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Commodities

Commodities Update

Auto sector woes to weigh on natural rubber prices

After a post-pandemic rebound in 2021, we expect growth in global demand for natural rubber (NR) to slow this year in tandem with a downturn in industrial activity, notably in the NR-intensive auto sector. That said, the market will remain in a deficit and higher energy prices will act as a floor under prices.

18 May 2022

Commodities Weekly Wrap

Energy prices no longer appear to be “lifting all boats”

Most commodity prices fell this week amid a general sell-off in risky assets and a stronger US dollar. That said, we think the days of higher energy prices leading to an all-encompassing rally in commodity prices could be over. Natural gas prices rose on news of disrupted supply through a key transit point in Ukraine but, unlike in previous weeks, other commodity prices didn’t follow natural gas upwards. Instead, difficulties gaining unanimous approval from EU member states for an oil embargo weighed on oil prices. And industrial metals prices fell as data released this week highlighted the severe impact of lockdowns on Chinese demand. Commodity prices will continue to take their direction from latest developments in the newsflow, but we can expect a more nuanced story as commodity groups follow different drivers in the coming weeks. Energy and certain agricultural commodity prices will probably track developments in the war and related sanctions. But industrial metals will continue to take direction from the outlook for demand in China. Prices will probably suffer next week as activity data from China are likely to show that economic activity took a big hit in April as efforts to contain the latest virus outbreak intensified.

13 May 2022

Commodities Update

Some bright spots in China’s commodities trade data

Energy commodity imports held up relatively well in April given the widespread COVID-19 restrictions. But the trade data throw up some question marks about demand for industrial metals given the downturn in export volumes and somewhat lower metals imports.

9 May 2022

Most Recent Alerts

14 hours ago

Commodities Update

Auto sector woes to weigh on natural rubber prices

Key Forecasts

Key Commodity Price Forecasts (End-Period)

Actual

Forecasts

1mth ago

1 wk ago

Latest*

2022

2023

15th Apr.

6th May

13th May

Q2

Q3

Q4

Q1

Energy

Crude Oil (Brent, US$ per barrel)

112

112

110

110

105

100

95

US Natural Gas (US$ per mBtu)

7.30

8.04

7.60

5.00

4.00

5.00

4.75

Coal (Newcastle, US$ per tonne)

309

380

392

275

200

160

145

Industrial Metals

Copper (US$ per tonne)

10,298

9,411

9,064

9,800

9,400

9,000

8,750

Aluminium (US$ per tonne)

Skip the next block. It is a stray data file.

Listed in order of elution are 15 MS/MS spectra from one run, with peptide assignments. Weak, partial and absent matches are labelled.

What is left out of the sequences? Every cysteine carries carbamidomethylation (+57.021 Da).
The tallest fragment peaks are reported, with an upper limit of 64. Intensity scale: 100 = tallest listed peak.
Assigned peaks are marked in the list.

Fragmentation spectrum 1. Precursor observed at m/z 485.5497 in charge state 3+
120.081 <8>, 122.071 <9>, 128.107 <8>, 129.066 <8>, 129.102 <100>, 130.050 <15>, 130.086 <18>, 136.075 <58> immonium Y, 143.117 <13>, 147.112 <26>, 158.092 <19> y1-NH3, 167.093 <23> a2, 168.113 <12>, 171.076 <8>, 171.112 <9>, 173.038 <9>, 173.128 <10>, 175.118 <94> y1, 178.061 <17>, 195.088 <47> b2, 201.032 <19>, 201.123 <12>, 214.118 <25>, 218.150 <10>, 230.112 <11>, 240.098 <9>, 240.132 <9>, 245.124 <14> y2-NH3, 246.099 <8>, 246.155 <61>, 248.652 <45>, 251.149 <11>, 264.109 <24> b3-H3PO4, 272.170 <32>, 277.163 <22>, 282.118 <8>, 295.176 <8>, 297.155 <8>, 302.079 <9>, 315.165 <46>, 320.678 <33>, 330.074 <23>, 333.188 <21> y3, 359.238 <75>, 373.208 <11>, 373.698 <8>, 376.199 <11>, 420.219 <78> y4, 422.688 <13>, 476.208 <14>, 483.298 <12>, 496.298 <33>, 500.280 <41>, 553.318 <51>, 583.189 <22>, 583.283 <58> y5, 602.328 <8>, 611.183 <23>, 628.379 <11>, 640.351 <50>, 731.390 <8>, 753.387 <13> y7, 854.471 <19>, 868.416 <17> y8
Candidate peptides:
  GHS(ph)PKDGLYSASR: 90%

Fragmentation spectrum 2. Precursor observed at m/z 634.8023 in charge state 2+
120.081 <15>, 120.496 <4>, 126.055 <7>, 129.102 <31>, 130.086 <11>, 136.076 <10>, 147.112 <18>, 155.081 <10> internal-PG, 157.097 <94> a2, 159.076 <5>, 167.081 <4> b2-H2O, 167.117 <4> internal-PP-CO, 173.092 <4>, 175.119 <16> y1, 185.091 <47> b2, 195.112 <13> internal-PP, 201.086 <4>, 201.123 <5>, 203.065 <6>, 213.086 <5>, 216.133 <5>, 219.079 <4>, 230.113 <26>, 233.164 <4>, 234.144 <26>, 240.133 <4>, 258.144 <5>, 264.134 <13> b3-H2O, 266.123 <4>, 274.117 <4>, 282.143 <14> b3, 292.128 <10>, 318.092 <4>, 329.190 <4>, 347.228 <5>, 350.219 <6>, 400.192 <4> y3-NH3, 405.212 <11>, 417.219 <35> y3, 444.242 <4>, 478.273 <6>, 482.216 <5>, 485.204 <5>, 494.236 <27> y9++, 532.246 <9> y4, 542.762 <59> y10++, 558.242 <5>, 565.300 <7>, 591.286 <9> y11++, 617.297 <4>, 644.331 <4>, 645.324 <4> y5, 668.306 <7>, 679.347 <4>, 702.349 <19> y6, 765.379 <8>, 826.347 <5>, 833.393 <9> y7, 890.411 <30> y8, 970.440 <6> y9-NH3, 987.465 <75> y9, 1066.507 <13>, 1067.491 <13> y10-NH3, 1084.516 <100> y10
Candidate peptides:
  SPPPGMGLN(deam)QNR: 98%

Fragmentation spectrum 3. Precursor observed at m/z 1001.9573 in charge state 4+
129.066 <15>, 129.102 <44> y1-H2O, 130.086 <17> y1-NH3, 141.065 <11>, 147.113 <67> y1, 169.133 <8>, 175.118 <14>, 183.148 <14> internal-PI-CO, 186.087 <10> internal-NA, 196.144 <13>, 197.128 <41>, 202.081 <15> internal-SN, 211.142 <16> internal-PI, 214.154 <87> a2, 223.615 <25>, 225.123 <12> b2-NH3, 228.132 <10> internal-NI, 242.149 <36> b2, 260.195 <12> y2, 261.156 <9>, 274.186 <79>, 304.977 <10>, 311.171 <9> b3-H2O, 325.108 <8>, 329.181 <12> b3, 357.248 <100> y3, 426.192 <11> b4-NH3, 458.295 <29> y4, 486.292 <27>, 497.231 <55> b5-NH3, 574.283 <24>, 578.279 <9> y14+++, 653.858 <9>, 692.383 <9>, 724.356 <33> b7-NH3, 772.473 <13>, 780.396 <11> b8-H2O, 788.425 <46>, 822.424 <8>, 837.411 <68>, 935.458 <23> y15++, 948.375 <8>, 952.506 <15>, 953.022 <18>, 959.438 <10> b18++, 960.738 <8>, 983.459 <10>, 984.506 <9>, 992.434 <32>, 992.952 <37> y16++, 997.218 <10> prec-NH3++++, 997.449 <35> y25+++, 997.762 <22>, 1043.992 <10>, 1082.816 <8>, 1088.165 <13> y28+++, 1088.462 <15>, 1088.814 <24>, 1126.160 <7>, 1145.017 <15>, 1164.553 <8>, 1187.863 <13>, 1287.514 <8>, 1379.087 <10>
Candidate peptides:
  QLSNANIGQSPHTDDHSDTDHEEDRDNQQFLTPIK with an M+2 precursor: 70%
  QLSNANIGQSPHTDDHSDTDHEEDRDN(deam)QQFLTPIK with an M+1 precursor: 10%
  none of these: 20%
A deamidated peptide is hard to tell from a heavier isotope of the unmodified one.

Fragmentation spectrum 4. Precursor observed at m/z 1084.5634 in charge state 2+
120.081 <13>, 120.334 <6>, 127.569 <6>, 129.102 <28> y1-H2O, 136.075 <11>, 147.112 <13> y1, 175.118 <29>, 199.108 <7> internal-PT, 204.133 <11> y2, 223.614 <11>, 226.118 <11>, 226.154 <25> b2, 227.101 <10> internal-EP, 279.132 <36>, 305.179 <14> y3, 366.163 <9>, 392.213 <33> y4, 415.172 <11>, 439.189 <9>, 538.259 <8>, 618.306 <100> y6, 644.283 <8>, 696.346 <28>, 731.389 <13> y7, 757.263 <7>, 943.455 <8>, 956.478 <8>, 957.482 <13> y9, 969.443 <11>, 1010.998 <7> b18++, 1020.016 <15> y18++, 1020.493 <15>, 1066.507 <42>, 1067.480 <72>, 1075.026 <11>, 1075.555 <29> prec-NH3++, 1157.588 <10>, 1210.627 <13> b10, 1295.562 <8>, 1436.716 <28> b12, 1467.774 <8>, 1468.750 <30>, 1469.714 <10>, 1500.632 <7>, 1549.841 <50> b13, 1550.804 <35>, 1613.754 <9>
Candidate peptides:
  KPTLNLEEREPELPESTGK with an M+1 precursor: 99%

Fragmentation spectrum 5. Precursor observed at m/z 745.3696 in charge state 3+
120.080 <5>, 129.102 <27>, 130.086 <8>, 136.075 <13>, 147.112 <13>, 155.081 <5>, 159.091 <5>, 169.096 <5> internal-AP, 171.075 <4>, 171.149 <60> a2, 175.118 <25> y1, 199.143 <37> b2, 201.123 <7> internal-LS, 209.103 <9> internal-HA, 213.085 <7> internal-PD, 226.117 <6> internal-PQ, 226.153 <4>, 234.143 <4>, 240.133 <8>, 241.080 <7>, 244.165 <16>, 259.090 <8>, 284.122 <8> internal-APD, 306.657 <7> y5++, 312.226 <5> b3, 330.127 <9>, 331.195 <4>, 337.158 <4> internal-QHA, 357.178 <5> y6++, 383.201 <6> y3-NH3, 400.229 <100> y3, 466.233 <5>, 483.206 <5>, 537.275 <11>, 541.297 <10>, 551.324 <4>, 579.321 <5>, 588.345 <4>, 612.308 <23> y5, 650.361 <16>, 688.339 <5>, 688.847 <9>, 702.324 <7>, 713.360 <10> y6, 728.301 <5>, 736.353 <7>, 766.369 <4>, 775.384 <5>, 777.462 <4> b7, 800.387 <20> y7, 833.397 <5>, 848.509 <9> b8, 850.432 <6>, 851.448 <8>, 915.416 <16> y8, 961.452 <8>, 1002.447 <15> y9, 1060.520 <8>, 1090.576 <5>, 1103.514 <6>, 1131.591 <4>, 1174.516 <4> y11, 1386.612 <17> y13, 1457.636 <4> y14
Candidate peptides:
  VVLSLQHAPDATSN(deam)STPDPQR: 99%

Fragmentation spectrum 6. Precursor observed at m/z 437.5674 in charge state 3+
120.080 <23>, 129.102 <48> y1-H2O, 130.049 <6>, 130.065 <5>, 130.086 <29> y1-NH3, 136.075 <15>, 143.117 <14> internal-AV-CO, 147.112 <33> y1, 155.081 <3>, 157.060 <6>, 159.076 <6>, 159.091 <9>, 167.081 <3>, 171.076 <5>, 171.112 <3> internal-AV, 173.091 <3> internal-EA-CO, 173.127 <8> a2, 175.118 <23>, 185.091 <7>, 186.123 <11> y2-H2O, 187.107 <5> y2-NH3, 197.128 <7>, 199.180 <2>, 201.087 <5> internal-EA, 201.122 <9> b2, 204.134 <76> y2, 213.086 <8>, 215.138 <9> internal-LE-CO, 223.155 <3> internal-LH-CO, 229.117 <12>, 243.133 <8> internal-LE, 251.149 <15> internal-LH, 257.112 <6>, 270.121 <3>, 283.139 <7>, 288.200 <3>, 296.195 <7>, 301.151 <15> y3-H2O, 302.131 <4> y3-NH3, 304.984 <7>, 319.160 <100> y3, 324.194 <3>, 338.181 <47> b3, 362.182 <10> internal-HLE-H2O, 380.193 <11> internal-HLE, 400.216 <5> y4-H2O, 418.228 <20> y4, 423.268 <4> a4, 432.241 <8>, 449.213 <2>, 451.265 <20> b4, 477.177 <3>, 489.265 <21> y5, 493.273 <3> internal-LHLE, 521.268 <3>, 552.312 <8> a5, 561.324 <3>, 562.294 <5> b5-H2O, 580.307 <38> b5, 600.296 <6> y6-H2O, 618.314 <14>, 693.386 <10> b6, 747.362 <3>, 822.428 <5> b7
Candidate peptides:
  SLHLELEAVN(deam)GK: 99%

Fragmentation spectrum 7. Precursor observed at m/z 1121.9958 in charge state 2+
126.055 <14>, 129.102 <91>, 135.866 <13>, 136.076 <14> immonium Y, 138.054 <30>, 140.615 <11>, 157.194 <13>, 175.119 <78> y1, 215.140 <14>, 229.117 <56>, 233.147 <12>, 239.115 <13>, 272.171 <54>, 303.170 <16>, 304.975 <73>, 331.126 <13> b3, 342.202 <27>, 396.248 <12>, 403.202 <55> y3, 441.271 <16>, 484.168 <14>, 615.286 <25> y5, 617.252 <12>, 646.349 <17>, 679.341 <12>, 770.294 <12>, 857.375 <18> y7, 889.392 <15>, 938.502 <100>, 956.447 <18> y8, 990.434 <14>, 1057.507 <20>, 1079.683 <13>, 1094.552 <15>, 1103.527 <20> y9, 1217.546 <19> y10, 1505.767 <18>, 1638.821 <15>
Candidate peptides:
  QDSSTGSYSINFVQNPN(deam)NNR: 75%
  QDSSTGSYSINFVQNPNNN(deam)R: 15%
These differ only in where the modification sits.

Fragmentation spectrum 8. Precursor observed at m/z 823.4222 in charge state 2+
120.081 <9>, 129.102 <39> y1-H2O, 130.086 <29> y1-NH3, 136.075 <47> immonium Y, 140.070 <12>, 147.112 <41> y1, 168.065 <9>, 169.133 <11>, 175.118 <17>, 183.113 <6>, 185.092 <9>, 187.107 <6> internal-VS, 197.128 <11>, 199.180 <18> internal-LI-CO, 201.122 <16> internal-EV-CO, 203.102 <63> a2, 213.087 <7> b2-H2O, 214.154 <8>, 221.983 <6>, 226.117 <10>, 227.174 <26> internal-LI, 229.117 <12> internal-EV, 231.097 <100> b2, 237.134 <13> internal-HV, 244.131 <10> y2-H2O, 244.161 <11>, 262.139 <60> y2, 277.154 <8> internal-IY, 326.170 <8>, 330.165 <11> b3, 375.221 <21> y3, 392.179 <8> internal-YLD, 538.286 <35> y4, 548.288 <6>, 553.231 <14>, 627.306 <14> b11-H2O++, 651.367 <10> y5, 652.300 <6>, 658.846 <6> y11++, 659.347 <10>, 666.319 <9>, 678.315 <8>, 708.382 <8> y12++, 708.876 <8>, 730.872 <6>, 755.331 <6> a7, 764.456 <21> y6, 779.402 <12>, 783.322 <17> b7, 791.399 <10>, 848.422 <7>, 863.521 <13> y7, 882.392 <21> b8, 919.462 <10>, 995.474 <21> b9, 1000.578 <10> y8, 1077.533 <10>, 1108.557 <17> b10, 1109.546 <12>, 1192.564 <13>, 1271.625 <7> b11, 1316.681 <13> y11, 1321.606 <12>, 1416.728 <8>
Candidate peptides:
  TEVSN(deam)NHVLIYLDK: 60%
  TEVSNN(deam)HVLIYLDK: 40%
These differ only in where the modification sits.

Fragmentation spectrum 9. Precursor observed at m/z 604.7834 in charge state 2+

3,272

2,810

2,722

3,000

2,750

2,500

2,380

Iron Ore (US$ per tonne)

155

137

125

120

105

90

83

Precious Metals

Gold (US$ per ounce)

1,975

1,883

1,806

1,900

1,800

1,600

1,590

Silver (US$ per ounce)

25.68

22.34

20.66

23.00

21.00

19.00

18.88

Platinum (US$ per ounce)

990

963

936

950

925

900

875

Agriculturals

Corn (US cents per bushel)

790

792

814

700

650

600

563

Soybeans (US cents per bushel)

1,682

1,656

1,660

1,650

1,500

1,400

1,300

Wheat (US cents per bushel)

1,097

1,097

1,175

1,000

900

800

725

Sources: Refinitiv, Capital Economics. *Iron Ore latest price is 12th May 2022


Energy prices no longer appear to be “lifting all boats”

Commodities Weekly Wrap

19 May 2022

Our view

We think energy prices will stay historically high this year, regardless of the outcome of the war in Ukraine, as we expect the West to persist with plans to reduce its dependence on Russian energy. This process will disrupt existing supply chains and prove costly. That said, we expect the price of oil to start to ease back as we move into 2023 as supply responds to higher prices and demand growth slows. But there are major risks to the upside for energy prices given the uncertainty surrounding the war in Ukraine. Most other commodity prices will also be supported in the near term by higher energy costs as they raise the cost of production. But we forecast that industrial metals prices will fall this year on the back of weaker Chinese demand. The price of gold also looks set to fall as inflation rates ease back and the historic inverse relationship with US real yields is restored. It will be a similar story with the prices of agricultural commodities, which should ease back as supply chains adjust and production rebounds, incentivised by earlier high prices.

Latest Outlook

Commodities Outlook

Prices to stay high for longer

The war in Ukraine and its negative impact on commodities supply has prompted us to revise up our forecasts for the prices of most commodities in 2022. Regardless of the outcome of the war, we think energy prices will remain historically high this year as Western countries, particularly in Europe, reduce imports from Russia. Alternative sources of supply will prove more costly, not least because they will come from further afield with higher transport costs. High energy prices will in turn raise the cost of production of most other commodities and act as a floor under prices. That said, we expect slower growth in global economic activity, particularly in China, to weigh on the prices of industrial metals later this year. We also expect the prices of most agriculturals to fall back from their current highs as supply chains adjust and high prices incentivise planting and exports, but again prices will remain elevated for much of this year.

29 April 2022